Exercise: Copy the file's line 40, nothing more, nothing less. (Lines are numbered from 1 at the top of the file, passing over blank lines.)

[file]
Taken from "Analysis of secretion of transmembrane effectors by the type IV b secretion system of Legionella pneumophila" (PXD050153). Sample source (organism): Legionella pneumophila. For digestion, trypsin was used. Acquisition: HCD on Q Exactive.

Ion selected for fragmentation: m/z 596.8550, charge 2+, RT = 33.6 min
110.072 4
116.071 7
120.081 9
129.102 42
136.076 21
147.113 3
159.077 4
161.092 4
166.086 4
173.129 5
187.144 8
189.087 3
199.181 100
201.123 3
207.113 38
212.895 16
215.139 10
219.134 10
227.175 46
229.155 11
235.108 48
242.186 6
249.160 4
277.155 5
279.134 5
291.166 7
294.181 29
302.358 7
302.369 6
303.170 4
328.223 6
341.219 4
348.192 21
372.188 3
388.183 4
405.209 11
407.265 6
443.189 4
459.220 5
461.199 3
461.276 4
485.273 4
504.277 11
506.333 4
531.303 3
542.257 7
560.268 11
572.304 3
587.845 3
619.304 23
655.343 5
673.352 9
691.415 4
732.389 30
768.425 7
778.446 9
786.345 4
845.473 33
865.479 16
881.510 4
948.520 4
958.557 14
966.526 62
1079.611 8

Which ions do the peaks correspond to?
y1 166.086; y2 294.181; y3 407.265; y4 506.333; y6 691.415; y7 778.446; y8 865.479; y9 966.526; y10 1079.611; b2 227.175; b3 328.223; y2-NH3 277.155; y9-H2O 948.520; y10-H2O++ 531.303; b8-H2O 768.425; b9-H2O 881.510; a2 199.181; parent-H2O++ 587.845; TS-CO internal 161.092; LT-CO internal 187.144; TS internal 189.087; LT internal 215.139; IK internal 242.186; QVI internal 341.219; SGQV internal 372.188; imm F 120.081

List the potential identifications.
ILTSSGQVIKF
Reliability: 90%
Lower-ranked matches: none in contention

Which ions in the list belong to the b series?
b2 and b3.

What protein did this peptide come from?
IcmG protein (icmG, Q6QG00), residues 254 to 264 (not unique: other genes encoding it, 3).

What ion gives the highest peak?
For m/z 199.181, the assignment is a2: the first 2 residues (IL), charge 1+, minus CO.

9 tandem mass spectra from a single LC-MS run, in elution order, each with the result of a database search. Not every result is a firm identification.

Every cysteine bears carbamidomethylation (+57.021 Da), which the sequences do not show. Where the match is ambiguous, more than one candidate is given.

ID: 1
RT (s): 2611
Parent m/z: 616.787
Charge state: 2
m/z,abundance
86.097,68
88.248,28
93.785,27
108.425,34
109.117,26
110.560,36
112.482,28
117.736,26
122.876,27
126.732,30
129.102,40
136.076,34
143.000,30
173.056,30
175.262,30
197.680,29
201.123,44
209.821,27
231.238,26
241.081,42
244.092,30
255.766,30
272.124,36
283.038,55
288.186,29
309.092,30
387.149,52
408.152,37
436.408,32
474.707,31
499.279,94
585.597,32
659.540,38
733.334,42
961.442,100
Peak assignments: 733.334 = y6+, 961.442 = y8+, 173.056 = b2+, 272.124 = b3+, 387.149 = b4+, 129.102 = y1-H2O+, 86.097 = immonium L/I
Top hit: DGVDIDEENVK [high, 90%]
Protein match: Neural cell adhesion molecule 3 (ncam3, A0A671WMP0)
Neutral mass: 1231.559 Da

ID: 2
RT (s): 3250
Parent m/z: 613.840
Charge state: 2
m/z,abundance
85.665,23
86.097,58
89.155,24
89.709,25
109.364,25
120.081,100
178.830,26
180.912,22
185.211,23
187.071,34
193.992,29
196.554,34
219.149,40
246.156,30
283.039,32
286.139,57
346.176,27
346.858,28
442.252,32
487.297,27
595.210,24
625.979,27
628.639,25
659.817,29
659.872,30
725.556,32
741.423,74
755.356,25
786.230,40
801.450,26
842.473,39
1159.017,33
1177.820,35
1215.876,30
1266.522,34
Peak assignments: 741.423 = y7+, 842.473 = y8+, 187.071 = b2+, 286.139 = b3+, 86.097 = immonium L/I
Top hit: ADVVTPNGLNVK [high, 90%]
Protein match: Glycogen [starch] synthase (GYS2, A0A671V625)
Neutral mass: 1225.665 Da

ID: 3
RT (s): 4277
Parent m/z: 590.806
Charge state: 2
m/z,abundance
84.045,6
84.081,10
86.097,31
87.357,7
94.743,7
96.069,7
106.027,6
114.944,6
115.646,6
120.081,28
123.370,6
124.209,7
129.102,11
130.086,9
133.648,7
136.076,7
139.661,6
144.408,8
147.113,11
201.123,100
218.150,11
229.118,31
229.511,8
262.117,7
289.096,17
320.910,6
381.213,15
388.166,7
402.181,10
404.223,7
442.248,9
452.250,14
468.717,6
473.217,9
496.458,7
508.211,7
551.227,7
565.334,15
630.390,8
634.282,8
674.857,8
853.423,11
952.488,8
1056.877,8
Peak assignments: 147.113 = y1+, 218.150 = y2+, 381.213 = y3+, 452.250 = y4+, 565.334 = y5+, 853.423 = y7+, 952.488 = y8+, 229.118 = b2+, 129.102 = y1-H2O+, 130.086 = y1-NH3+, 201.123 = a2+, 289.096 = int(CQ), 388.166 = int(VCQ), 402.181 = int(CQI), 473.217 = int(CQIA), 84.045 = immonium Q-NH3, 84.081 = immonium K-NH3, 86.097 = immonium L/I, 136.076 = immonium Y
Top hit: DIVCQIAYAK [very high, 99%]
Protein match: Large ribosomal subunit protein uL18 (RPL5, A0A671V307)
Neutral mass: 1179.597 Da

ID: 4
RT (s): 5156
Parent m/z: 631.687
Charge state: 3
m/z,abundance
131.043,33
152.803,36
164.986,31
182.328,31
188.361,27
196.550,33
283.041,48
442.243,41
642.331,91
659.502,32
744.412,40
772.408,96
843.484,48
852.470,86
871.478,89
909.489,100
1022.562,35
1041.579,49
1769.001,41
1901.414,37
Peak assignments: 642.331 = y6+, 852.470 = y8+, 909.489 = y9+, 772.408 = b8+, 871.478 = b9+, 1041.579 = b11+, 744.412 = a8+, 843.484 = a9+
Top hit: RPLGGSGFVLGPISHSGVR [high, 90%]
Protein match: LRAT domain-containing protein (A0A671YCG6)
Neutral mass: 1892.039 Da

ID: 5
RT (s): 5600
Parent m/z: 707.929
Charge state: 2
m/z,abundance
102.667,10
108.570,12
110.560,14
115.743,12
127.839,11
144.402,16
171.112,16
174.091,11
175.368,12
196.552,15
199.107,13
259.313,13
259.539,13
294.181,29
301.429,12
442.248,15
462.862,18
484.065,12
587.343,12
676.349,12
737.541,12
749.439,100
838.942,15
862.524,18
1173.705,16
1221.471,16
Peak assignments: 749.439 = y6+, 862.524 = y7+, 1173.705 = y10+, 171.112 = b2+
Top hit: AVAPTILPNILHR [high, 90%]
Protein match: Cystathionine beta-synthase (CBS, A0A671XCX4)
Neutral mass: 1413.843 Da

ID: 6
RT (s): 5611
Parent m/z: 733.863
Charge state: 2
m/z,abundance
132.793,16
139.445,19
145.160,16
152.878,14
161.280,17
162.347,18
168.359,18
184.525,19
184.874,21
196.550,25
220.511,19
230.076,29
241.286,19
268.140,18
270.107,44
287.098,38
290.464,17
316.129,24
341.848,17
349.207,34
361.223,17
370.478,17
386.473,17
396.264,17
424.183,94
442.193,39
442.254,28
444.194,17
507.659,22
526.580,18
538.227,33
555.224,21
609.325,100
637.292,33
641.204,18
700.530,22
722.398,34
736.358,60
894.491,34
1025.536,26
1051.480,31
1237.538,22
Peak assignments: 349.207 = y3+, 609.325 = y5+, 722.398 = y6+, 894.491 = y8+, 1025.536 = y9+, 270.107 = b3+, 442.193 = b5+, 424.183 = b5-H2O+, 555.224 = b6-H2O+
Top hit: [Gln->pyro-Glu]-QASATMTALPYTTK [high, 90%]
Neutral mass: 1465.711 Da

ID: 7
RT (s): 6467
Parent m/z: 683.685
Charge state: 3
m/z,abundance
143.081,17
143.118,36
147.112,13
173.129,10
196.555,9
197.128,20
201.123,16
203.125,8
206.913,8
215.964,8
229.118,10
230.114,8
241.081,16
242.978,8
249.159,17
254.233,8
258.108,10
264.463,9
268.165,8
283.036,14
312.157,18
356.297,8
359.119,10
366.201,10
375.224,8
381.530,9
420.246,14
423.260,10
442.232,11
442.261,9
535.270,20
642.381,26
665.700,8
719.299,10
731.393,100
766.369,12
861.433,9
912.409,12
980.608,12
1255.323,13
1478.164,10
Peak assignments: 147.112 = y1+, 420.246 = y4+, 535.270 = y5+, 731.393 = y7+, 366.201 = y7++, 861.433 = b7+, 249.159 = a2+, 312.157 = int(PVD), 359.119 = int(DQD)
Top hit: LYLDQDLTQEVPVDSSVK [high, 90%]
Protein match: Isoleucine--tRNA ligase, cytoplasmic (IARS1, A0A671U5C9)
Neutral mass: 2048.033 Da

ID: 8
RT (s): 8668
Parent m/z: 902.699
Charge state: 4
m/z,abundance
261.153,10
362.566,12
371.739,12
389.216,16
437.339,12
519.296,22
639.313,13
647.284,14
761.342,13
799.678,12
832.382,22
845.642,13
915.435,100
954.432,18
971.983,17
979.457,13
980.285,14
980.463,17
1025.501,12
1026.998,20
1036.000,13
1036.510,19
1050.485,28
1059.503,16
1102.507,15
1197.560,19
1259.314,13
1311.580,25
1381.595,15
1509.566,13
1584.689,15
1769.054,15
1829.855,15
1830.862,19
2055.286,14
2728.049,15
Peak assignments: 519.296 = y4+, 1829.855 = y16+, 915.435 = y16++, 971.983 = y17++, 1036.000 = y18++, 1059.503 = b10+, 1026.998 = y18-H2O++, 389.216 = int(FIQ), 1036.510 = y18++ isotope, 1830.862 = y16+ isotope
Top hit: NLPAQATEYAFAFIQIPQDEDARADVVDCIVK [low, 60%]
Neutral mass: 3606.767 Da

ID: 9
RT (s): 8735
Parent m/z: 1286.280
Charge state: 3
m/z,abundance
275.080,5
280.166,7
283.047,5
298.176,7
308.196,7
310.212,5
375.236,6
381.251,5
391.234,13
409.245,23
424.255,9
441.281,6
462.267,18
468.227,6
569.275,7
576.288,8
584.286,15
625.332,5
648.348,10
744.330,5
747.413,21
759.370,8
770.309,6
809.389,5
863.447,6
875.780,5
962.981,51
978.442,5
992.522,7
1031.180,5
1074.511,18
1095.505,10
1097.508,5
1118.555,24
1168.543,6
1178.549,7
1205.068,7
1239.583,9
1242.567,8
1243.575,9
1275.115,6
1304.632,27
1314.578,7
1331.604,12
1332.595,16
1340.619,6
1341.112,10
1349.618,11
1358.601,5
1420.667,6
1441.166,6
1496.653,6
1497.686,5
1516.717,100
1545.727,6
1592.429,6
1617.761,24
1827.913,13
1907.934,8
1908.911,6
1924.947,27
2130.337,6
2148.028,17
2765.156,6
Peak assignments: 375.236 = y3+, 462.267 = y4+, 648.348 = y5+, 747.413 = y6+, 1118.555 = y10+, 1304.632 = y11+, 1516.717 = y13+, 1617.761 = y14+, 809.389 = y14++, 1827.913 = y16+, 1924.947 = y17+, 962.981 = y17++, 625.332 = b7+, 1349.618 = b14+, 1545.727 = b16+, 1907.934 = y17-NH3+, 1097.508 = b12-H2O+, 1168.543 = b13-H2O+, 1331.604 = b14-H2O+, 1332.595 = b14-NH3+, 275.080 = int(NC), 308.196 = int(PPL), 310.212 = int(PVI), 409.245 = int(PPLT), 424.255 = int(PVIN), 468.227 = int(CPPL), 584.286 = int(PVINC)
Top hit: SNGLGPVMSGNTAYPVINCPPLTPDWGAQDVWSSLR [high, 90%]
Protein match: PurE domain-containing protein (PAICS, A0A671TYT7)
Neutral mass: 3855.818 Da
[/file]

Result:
443.189 4